In a report over the weekend, we saw just how lopsided the selling pressure was last week. Most of the days suffered wholesale selling pressure on a scale that has rarely been seen.
So far this week, we’ve already had two massive rally days in relief. There’s always something to complain about, and one of the potential problems is that breadth hasn’t been overwhelming. While there was a clear “get me out” mentality last week, the huge up days so far this week haven’t quite been “get me in.”
This raises the specter that we’re just seeing a dead-cat bounce powered by short-covering - buzz words that don’t really mean anything. And we see that when stocks rally hard on below-average breadth, it hasn't been the terrible sign it's made out to be. Long-term, though, returns were better when we saw true 90% up days.
The U.S. stock market continues to experience large daily swings. A 7 day average of the S&P 500's daily high/low range is at the highest level since the August 2011 stock market crash:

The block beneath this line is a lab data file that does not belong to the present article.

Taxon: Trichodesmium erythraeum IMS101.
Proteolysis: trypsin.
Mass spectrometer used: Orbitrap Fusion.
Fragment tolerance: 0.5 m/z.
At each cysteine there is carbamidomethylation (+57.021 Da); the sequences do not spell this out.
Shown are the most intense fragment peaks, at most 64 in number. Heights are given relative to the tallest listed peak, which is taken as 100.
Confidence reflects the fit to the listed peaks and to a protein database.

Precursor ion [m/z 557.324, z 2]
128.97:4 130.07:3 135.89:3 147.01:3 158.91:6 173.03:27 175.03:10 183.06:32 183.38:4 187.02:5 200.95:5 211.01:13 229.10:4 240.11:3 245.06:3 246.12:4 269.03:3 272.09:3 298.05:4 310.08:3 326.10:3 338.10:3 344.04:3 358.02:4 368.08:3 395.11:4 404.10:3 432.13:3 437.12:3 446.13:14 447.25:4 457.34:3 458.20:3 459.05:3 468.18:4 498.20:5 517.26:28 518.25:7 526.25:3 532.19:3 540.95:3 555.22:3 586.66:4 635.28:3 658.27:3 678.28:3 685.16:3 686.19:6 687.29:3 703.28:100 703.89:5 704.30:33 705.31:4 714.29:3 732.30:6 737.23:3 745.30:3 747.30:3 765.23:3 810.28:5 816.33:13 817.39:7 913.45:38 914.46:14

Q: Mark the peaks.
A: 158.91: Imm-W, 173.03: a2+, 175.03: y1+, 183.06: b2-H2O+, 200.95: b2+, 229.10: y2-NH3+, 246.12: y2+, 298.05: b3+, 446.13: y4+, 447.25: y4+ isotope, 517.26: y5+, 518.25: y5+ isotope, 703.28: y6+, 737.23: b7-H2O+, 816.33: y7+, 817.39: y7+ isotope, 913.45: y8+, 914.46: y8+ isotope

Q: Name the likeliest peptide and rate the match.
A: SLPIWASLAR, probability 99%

Extreme volatility isn't consistently bullish or bearish in the short term. The market can swing both ways (more often than not, the market crashes, bounces, and then pulls back before bottoming). But since extreme volatility tends to happen after a stock market crash, this was mostly bullish for stocks over the next 3-12 months.
Some cases saw the S&P bottom immediately, while others saw large losses followed by a rally. In times like this, it's usually better to focus on medium term risk:reward than to be driven insane by the market's large intraday movements.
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We also looked at:
- The Cumulative Advance/Decline Line made a new high in February and we far exceeded the average drawdown
- Fewer than 40% of stocks in the S&P 500 had been holding above their 200-day averages
- More than 20% of newsletter writers expected a decline, ending the 2nd-longest streak since 1969
- Bond optimism is nearing record levels
- What happens when every S&P 500 sector moves in the same direction
- There has been a huge 3-week move in high-yield bond spreads
- The 2-year Treasury yield is historically oversold - what that means for stocks
The post titled A dead-cat bounce (?) amid near-record volatility was originally published as on SentimenTrader.com on 2020-03-05.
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